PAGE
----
- The Washington Times - Friday, January 30, 2004

COLUMBIA, S.C. — Democratic presidential candidates showcased their economic plans during a forum yesterday before thousands who have been affected by the exodus of textile jobs here.

Five of the candidates participated in one-on-one sessions with the audience discussing the top issue in South Carolina — jobs. An estimated 75,000 jobs have been lost in the state in the past three years.

“How can you stop this loss, not only here but throughout the country?” asked James Holloway, a retired textile worker from Saluda.

Mr. Holloway, 58, told the candidates how his small community of 20,000 residents lost 900 jobs when the largest manufacturing company moved its plant to Honduras.

The Palmetto State has lost more than 57,000 textile jobs, its chief economy.

“We’re going to change trade agreements and our tax codes to give companies the chance to stay here,” Sen. John Edwards of North Carolina said.

Thousands packed the Columbia Township Auditorium downtown for a “Dialogue with America’s Families,” an event sponsored by the Center for Community Change. The event was moderated by popular radio personality Tom Joyner.

The center has partnered with numerous organizations to register 2 million voters in 30 states. Later, some families in attendance went door-to-door to register Columbia residents.

Mr. Edwards addressed the downfall of free-trade agreements such as the North American Free Trade Agreement, passed under President Clinton. All of the candidates agreed that the policy has allowed many companies to close U.S. manufacturing plants and move their shops overseas.

The practice has grown under President Bush with new incentives for companies to move jobs to other continents to expand trade, Mr. Edwards said. And he said he would look to alter trade deals without adequate protections against the loss of American jobs.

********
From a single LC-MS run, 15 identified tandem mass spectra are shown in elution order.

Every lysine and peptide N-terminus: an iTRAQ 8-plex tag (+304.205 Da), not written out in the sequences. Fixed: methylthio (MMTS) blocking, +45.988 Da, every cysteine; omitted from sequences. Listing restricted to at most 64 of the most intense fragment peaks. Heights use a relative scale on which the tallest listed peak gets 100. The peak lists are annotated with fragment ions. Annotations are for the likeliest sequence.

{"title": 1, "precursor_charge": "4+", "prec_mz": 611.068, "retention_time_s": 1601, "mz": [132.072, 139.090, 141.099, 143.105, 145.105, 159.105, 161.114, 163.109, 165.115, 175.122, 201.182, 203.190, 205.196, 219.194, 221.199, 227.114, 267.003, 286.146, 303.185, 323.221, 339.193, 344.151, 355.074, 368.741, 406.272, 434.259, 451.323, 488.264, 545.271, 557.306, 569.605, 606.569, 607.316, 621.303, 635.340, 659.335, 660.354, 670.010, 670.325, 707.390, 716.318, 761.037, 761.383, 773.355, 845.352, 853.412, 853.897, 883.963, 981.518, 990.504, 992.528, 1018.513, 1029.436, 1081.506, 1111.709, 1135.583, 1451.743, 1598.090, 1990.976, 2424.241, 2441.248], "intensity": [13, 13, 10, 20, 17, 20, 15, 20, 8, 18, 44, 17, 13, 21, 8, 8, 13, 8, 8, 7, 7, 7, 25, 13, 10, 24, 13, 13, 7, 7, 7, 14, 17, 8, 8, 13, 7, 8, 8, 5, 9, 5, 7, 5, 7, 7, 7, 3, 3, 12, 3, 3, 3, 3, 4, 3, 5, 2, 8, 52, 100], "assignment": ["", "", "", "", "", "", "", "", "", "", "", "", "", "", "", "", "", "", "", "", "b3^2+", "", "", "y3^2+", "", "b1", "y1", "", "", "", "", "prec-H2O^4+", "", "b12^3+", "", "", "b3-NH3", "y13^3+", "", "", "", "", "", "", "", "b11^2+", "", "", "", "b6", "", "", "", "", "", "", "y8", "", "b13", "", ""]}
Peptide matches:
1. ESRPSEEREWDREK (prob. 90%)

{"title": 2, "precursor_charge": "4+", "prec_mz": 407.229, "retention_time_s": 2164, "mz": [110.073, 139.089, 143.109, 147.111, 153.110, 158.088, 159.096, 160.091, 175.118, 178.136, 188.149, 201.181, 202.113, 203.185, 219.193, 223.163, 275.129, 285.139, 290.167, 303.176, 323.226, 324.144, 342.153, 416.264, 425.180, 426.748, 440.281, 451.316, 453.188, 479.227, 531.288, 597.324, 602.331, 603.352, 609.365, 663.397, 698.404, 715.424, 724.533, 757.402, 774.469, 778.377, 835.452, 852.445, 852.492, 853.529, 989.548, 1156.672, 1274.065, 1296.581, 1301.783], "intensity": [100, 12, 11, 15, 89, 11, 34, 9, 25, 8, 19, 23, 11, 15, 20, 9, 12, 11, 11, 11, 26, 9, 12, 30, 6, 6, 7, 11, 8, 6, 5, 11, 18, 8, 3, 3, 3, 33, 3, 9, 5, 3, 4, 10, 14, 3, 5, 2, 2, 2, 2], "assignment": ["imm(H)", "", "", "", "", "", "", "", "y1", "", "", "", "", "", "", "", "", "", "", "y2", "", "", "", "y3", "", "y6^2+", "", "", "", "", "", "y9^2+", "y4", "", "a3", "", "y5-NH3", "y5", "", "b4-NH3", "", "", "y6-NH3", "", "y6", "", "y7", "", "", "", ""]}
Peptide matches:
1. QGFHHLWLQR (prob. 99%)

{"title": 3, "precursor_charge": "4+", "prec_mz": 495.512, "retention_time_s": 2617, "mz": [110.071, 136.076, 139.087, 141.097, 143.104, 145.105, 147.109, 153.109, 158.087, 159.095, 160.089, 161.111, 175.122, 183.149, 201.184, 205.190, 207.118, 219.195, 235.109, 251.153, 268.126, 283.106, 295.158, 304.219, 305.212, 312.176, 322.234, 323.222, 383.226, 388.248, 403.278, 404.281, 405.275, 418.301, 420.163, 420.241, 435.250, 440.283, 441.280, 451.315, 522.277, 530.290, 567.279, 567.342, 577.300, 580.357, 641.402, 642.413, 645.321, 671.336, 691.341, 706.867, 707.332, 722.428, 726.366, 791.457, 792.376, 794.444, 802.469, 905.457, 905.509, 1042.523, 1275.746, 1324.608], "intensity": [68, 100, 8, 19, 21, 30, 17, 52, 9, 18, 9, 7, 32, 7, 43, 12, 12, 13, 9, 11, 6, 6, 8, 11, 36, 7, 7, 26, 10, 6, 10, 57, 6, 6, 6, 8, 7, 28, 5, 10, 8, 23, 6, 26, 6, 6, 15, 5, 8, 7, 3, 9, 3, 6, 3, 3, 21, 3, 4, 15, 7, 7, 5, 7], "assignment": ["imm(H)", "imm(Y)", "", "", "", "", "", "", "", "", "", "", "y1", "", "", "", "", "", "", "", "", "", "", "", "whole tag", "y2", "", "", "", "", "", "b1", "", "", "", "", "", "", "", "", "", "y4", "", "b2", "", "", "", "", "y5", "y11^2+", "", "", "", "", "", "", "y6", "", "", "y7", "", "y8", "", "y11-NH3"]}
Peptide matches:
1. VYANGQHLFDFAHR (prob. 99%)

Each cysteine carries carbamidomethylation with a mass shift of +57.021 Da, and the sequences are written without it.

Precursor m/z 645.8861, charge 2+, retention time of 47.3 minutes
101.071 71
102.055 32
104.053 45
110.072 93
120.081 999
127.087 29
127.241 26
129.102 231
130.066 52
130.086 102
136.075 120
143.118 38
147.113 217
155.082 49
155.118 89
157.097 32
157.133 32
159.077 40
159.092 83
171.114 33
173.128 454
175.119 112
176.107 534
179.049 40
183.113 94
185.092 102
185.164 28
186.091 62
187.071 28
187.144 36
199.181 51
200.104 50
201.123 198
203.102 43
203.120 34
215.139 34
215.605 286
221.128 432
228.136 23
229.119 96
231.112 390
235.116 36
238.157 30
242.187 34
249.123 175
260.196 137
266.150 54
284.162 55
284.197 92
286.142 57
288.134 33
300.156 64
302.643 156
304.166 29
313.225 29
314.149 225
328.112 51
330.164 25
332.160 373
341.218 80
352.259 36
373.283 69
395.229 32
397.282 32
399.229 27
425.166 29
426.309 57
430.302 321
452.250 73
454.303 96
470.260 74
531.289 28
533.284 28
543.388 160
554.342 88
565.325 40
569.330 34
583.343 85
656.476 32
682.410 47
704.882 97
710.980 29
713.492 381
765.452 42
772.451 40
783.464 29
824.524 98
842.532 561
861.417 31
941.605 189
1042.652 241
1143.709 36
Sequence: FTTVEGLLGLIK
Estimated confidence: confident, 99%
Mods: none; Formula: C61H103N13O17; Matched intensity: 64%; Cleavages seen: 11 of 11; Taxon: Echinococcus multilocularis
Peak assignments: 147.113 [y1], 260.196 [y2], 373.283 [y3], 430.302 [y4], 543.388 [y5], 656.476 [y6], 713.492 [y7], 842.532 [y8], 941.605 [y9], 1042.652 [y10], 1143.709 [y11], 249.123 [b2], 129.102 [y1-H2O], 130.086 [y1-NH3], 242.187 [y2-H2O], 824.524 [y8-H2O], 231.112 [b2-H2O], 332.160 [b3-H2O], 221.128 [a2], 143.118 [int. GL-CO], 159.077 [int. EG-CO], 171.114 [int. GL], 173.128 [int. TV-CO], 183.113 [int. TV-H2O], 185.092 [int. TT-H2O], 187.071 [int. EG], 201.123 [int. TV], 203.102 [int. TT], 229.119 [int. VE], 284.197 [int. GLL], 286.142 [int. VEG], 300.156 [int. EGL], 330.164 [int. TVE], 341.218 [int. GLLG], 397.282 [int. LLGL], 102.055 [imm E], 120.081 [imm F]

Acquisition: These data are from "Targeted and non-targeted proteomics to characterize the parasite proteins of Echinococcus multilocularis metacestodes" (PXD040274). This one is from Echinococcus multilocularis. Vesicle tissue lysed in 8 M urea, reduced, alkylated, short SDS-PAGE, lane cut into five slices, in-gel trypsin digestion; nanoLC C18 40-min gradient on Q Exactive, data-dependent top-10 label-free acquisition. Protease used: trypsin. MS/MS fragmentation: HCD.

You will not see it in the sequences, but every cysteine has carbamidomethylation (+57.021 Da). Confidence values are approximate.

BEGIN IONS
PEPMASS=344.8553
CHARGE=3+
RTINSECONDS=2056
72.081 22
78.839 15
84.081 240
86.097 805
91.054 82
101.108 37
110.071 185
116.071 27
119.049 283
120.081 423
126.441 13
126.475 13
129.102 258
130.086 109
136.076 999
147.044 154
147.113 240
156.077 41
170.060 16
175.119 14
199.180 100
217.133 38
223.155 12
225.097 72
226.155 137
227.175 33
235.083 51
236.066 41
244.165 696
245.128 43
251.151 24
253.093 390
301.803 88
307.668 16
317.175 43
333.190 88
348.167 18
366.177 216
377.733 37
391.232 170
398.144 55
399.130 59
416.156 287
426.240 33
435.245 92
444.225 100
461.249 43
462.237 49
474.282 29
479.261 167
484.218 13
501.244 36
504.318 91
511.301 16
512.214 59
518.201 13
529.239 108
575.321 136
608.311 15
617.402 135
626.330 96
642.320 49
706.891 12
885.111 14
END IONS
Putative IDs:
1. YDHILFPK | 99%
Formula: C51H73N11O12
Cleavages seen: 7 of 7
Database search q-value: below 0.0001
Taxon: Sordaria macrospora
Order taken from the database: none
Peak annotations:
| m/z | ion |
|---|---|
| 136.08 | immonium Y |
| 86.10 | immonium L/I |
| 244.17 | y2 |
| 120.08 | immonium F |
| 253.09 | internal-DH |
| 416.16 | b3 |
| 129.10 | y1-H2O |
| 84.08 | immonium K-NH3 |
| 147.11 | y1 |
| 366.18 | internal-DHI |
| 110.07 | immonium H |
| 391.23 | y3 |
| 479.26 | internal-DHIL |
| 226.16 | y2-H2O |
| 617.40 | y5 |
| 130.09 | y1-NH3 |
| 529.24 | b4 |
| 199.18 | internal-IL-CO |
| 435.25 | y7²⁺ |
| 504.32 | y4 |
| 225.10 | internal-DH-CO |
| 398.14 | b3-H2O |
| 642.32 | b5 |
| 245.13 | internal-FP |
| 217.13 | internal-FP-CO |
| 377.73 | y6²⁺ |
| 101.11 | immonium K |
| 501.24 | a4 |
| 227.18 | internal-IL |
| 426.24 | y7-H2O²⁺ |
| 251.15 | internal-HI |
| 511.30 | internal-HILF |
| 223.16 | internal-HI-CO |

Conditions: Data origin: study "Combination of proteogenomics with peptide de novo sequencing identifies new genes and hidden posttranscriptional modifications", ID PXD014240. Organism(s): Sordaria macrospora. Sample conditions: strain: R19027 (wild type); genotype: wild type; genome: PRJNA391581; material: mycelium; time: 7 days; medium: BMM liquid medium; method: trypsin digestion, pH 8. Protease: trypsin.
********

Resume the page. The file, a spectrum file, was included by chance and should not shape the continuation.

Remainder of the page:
“We should create a full employment economy with new jobs aimed at rebuilding our infrastructure — roads, bridges, highways and firehouses in our cities and nationwide,” said Rep. Dennis J. Kucinich of Ohio.

“When I’m president, there won’t be one Benedict Arnold company getting incentives to take our jobs overseas and sticking the American people with the bill,” Mr. Kerry said.

Mr. Kucinich, Mr. Edwards, the Rev. Al Sharpton, former Vermont Gov. Howard Dean and Wesley Clark took part in the event. Sen. Joe Lieberman of Connecticut withdrew at the last minute. Sen. John Kerry of Massachusetts held a similar event at South Carolina University, which involved Vietnam War veterans.

A poll released yesterday by the Zogby group showed Mr. Edwards leading the pack in South Carolina with 25 percent support but Mr. Kerry trails by just one percentage point.

The longer the field remains so large with seven candidates, the wearier the candidates seem at events. But Mr. Kerry seemed invigorated in the Russell Ballroom, twirling his suit coat off and getting fired up talking about Mr. Bush’s cuts in veterans benefits and job-training programs.

Several members of the audience at the Columbia auditorium said they had made a decision.

“My issues pertain to the war, education and the economy and Mr. Edwards hit them right on the head,” said Columbia native William Pruitt, 62. “I put him up against the other candidates and he is the one for me.”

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